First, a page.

Israeli opposition agrees to form coalition govt.

Ruben Hill
June 4, 2021

Israel's opposition leader moved closer to unseating Prime Minister Benjamin Netanyahu on Wednesday and forming a new government after agreeing terms with several parties including one led by Defence Minister Benny Gantz, a spokesman said. "This government will work for all the citizens of Israel, those that voted for it and those that didn't".

The right-wing nationalist tech millionaire Naftali Bennett, 49, would serve first as prime minister in a rotation deal, before Lapid takes over in two years.

Lapid will then take over as prime minister and Bennett will serve as the alternate governing head.

But they were still working to cobble together a ruling coalition that would include parties from across the political spectrum.

The coalition agreement must now pass a vote of confidence in the Knesset, Israel's parliament, before a new government and prime minister are sworn in.

If the coalition is approved, Netanyahu's 12-year rule will come to an end.

Israel's latest political drama adds to the woes of Netanyahu, who is on trial for criminal charges of fraud, bribery and breach of trust while in office - accusations he denies. If he fails, he will be pushed into the opposition. "We expect the Knesset will convene as soon as possible to ratify the government, as required".

After losing the job of prime minister, he will not be able to push through changes to basic laws that could give him immunity and will lose control over certain justice ministry nominations.

"Four elections... have already proven to all of us that there is simply no right-wing government headed by Netanyahu". And each ended in deadlock, with both Netanyahu's supporters as well as his secular, Arab and dovish opponents falling short of a majority. That government remains in place as caretaker. Joint List lawmaker Aida Touma-Sliman said she would oppose the new deal because "getting rid of Netanyahu and keeping his path is a political mistake". Three of the parties are led by hard-line former Netanyahu allies who had personal feuds with him, while the United Arab List made history as a kingmaker, using its leverage to seek benefits for the country's Arab minority.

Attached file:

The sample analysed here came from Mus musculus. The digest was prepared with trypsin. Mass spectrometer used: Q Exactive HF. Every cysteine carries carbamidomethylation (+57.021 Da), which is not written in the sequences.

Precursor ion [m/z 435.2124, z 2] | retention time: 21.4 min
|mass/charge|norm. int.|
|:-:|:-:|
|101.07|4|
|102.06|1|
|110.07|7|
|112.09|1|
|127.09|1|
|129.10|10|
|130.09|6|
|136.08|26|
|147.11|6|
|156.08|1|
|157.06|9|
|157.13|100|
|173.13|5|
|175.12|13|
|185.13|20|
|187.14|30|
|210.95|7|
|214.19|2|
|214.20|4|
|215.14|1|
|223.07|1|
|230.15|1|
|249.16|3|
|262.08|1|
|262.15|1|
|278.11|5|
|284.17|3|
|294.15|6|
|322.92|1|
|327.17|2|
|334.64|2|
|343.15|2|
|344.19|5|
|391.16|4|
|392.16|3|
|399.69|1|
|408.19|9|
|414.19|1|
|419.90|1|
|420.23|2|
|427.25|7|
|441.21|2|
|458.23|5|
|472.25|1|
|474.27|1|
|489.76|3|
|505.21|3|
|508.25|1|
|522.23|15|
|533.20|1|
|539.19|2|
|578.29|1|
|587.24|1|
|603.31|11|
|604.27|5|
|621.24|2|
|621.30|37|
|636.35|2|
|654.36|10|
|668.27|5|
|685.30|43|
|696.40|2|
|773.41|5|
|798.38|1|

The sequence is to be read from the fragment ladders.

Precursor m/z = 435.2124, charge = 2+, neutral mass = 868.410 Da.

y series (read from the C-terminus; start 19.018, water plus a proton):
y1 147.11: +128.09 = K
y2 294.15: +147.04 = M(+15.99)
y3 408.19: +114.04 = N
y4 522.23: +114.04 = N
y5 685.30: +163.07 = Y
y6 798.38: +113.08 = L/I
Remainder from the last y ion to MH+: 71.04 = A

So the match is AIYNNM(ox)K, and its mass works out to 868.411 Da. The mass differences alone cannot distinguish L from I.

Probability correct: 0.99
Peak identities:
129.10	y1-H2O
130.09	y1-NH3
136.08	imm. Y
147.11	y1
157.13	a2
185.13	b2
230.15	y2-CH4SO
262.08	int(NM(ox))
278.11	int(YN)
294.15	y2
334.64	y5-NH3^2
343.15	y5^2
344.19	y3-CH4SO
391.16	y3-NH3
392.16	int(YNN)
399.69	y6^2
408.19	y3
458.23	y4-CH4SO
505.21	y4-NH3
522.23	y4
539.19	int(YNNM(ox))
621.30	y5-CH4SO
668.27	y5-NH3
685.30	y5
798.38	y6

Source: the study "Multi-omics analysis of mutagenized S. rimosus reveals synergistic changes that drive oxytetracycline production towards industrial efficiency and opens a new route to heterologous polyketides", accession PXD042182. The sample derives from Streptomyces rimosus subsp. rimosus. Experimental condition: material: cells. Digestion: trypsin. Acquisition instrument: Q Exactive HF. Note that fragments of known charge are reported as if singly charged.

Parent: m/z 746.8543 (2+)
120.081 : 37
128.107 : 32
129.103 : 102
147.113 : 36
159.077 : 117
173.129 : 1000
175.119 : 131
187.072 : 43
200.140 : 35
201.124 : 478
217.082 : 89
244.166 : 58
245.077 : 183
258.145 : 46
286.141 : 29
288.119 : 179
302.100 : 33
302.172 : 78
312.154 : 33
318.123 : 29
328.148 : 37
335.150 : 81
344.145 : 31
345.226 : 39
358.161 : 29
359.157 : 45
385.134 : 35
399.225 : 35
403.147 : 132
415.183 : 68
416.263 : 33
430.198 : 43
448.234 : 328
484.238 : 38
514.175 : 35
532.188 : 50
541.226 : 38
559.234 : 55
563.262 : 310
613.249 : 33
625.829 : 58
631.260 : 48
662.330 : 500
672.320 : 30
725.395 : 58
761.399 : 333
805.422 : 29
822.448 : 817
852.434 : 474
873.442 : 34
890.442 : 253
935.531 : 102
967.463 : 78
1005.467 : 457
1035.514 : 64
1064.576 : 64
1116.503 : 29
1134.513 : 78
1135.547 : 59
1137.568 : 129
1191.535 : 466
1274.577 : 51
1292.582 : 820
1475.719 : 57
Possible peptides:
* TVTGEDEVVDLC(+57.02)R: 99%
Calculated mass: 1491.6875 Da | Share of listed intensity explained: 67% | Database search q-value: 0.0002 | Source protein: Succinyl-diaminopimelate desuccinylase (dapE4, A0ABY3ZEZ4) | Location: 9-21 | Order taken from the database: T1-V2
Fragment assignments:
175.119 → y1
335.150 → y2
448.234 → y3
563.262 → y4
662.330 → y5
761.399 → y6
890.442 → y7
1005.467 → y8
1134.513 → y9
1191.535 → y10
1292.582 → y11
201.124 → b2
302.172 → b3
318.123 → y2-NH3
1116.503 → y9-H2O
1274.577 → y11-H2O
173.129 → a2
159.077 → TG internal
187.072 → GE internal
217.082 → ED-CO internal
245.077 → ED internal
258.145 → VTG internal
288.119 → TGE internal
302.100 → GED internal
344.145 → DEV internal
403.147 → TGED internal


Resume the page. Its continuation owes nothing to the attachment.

Rivlin, attending Israel's soccer cup final at the time, congratulated Lapid by phone, according to his office.

Lapid, 57, entered parliament in 2013 after a successful career as a newspaper columnist, TV anchor and author. Yesh Atid has been in the opposition since 2015 elections.

"I really can't say where things are going at this point", the source said.

Bennett, meanwhile, is a former top aide to Netanyahu whose small Yamina party caters to religious and nationalist hard-liners.

Bennett once led a West Bank settler organization and has previously said he did not believe in a two-state solution that would establish a state for Palestinians in the West Bank and Gaza.

The coalition members are hoping their shared animosity to Netanyahu, coupled with the agreement that another election must be avoided, will provide enough incentive to find some common ground. We understand that all the other parties have joined the process.

The Knesset will require a 61-seat majority in order to permit the new government coalition.

The premier and leader of the conservative Likud party, who served an earlier three-year term in the 1990s, has always been the dominant figure of Israeli politics and was close to former U.S. president Donald Trump.

By Wednesday night, less than two hours before the deadline at midnight (2100 GMT; 5 pm EDT), there was still no deal.

For that, Lapid is counting on parties representing Palestinian citizens of Israel, which have yet to announce their intentions.

Lapid was tasked with forming a government by Rivlin after Netanyahu failed to put together his own coalition following March elections, the fourth inconclusive vote in less than two years. That window was set to expire at midnight.

But after a cease-fire was reached on May 21, the negotiations resumed, and Lapid raced to sew up a deal.

Likud's lawyers yesterday tried to hobble the emerging coalition by challenging Bennett's right to serve first as prime minister, given that it was Lapid who was charged with forming the government.

Other reports by Click Lancashire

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